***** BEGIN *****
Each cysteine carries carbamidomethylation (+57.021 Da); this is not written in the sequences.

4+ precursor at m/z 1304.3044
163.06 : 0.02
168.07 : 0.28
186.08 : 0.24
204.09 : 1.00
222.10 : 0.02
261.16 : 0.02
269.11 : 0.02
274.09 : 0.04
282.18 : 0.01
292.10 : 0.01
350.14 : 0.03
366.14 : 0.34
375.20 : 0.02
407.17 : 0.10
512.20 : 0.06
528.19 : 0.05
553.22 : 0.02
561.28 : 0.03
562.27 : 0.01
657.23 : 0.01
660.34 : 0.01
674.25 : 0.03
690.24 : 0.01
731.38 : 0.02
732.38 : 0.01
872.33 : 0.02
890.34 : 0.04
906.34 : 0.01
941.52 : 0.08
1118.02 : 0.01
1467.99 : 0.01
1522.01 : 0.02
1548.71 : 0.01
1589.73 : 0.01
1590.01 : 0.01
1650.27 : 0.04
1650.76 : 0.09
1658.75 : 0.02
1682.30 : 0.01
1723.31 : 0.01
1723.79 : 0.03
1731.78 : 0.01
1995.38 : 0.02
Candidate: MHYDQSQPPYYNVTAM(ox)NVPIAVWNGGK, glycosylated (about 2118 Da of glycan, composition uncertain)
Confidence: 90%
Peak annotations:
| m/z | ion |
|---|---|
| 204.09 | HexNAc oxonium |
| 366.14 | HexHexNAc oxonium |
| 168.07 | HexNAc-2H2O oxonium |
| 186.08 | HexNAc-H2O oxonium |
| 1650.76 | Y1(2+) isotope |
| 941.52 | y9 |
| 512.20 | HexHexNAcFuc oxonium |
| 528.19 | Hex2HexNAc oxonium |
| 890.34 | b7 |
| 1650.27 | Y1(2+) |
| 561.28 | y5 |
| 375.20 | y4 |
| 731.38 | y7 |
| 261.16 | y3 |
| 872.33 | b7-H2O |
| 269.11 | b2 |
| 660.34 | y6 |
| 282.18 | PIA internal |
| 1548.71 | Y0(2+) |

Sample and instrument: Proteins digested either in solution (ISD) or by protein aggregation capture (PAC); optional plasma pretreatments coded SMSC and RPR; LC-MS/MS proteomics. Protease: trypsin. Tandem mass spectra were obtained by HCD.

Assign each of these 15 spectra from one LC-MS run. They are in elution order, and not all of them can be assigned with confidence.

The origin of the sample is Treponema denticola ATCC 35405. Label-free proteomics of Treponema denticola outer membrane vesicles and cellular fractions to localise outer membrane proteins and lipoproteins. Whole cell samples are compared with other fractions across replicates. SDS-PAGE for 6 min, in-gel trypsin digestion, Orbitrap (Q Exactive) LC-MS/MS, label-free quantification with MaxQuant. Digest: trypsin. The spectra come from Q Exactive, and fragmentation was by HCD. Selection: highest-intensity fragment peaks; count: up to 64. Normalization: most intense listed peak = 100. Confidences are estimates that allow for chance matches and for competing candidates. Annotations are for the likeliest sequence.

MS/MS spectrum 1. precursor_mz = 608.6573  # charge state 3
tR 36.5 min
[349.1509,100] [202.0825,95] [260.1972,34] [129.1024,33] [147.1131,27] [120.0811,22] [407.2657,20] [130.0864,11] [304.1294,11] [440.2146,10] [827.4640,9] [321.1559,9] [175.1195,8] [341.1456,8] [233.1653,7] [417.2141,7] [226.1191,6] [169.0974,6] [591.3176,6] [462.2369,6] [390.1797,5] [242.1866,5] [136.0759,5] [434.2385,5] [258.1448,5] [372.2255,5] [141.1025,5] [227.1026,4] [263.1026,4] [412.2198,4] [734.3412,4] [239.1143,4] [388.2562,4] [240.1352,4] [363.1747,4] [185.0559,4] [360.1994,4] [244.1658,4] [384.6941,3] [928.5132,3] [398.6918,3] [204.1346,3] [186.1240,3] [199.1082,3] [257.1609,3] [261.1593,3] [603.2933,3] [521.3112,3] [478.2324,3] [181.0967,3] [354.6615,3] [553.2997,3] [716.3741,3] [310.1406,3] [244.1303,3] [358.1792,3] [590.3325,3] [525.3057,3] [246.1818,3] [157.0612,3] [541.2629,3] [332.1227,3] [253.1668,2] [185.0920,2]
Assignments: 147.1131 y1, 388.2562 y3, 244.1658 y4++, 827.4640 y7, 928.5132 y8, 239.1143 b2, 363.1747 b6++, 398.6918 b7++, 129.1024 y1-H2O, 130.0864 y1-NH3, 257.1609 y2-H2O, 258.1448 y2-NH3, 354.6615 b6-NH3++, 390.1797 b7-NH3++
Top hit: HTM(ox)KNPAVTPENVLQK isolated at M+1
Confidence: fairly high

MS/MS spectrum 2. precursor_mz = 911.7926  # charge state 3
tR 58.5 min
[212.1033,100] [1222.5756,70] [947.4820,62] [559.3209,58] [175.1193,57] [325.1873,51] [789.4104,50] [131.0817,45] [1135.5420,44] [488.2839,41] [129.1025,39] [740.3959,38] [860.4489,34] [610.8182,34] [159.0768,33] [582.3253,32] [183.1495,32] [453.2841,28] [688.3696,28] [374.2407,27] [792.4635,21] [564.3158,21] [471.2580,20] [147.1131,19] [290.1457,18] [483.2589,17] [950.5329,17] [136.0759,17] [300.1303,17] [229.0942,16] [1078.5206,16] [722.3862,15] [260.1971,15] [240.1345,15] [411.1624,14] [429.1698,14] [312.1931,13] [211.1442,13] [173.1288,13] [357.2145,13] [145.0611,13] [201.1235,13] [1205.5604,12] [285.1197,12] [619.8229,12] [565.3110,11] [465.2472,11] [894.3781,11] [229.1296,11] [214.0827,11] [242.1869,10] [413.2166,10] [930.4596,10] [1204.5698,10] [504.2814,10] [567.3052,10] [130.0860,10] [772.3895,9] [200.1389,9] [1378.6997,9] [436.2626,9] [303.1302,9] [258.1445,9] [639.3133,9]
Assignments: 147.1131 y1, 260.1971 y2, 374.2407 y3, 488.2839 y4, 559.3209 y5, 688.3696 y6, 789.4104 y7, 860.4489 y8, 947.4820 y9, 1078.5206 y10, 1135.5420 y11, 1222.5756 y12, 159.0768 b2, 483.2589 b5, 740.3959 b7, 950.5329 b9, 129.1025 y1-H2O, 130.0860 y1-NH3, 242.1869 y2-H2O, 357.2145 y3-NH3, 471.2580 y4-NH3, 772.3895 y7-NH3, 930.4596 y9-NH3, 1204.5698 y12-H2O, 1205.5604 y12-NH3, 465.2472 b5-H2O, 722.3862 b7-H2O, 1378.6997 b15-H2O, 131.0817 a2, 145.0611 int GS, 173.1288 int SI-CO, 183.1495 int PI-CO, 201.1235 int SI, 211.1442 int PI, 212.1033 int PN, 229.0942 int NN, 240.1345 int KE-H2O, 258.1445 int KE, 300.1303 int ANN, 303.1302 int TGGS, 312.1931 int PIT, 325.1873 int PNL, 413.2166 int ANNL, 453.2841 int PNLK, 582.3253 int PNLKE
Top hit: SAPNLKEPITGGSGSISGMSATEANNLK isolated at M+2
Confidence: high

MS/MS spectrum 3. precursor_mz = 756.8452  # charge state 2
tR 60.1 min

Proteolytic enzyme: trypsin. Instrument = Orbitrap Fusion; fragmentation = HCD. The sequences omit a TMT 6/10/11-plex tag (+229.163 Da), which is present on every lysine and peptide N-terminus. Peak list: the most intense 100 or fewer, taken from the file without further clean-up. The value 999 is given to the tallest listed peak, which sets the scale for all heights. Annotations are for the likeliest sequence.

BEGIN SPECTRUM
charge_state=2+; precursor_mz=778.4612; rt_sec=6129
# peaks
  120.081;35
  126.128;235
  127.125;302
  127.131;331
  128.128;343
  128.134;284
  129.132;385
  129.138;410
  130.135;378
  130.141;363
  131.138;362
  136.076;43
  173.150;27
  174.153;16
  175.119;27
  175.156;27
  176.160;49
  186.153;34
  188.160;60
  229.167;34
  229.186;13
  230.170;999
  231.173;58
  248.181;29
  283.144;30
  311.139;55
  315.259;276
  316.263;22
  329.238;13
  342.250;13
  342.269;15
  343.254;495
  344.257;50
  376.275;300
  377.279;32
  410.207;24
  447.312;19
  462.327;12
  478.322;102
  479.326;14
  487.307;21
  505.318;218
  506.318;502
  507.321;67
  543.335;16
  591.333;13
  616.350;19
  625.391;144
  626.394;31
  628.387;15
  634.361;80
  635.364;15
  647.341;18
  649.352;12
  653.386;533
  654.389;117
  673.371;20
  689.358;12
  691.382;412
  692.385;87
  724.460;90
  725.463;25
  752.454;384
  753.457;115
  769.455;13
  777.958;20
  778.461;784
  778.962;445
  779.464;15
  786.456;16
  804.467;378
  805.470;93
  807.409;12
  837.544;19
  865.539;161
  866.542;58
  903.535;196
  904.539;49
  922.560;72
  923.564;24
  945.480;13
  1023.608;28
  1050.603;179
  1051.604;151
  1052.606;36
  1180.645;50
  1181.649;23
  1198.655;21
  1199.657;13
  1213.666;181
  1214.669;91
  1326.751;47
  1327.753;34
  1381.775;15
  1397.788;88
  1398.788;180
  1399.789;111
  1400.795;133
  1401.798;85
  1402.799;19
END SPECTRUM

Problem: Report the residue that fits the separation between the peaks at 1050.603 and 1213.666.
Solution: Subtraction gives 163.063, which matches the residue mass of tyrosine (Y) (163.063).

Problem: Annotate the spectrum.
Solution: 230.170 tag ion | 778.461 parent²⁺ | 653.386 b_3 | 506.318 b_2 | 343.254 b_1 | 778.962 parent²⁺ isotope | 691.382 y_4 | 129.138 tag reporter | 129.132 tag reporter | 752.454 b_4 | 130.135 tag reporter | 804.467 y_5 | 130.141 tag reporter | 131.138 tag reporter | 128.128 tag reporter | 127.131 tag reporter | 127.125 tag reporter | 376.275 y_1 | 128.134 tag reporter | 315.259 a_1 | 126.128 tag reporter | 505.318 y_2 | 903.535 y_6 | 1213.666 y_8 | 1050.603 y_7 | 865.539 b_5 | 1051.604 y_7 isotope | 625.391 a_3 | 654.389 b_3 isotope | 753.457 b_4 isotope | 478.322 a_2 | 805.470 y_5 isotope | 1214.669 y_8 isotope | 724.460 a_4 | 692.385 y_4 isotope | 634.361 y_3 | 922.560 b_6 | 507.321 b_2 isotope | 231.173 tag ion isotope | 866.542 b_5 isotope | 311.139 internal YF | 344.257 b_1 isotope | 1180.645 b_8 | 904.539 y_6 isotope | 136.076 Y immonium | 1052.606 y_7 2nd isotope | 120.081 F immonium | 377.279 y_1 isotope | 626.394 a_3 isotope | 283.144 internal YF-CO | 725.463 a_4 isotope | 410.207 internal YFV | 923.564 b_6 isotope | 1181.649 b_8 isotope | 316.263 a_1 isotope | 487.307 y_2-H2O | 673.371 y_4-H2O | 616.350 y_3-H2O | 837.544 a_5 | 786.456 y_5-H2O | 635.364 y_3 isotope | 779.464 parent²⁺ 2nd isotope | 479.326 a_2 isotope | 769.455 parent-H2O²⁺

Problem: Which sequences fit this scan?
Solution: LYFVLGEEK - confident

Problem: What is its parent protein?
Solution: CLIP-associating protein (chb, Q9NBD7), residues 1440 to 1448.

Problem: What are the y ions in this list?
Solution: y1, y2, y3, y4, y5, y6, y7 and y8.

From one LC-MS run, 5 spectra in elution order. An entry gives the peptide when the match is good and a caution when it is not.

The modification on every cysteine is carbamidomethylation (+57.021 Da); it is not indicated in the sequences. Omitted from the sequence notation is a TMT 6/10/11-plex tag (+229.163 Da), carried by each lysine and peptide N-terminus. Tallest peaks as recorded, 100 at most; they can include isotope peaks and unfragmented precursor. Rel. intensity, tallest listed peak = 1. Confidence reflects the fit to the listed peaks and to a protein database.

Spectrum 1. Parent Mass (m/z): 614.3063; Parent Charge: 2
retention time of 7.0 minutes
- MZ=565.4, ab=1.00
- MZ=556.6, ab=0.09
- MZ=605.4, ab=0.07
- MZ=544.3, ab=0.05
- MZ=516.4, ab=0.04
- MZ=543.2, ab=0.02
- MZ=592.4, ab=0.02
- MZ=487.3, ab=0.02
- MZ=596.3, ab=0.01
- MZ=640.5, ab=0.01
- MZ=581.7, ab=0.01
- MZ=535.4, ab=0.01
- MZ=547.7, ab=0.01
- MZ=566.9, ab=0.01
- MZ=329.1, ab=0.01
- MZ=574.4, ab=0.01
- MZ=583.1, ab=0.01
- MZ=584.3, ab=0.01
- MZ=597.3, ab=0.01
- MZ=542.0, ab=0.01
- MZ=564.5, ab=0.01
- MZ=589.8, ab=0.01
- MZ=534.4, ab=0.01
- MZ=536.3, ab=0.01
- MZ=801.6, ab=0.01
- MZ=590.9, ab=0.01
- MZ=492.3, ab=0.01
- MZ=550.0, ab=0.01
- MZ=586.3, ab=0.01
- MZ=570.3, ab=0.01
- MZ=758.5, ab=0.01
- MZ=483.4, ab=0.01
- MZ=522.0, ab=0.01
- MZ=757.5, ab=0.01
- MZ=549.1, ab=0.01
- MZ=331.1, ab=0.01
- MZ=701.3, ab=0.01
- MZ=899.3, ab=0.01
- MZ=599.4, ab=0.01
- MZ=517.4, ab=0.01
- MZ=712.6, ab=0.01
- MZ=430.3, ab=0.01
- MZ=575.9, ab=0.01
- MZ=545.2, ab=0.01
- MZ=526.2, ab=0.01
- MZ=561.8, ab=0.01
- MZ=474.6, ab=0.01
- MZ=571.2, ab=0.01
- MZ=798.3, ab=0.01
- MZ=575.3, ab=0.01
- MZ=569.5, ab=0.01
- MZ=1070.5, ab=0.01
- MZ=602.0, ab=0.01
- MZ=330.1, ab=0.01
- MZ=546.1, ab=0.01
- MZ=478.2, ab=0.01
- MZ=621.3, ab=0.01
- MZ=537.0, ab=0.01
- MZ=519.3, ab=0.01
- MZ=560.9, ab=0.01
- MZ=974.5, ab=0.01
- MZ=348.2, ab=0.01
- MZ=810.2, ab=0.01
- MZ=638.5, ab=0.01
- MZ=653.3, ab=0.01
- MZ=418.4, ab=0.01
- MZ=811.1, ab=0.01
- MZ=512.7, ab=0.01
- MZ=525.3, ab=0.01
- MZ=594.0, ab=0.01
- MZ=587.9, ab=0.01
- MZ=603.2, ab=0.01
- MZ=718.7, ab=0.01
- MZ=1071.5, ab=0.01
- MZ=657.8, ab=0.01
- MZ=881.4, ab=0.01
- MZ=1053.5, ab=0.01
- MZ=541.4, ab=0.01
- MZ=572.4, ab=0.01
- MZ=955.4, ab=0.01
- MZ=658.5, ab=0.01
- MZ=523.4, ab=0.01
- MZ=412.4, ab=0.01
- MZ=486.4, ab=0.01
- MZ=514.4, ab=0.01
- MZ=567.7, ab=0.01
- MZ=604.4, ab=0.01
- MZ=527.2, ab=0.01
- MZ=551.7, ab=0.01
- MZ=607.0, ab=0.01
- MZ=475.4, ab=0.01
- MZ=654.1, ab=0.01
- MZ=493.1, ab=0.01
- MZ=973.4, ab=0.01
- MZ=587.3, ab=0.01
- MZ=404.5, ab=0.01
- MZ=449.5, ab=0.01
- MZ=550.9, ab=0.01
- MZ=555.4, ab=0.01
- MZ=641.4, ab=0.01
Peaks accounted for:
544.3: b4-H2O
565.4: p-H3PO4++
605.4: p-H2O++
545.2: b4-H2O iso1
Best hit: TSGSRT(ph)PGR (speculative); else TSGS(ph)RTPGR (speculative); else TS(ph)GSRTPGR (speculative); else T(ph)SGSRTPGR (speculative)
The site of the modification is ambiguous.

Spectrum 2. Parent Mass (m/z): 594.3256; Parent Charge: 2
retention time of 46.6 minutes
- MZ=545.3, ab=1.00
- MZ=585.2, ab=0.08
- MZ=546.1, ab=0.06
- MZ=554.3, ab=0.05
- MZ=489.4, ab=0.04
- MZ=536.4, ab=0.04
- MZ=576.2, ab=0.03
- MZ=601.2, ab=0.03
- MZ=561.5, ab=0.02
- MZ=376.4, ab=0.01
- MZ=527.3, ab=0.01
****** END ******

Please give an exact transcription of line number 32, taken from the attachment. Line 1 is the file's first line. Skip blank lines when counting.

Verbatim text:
1118.02 : 0.01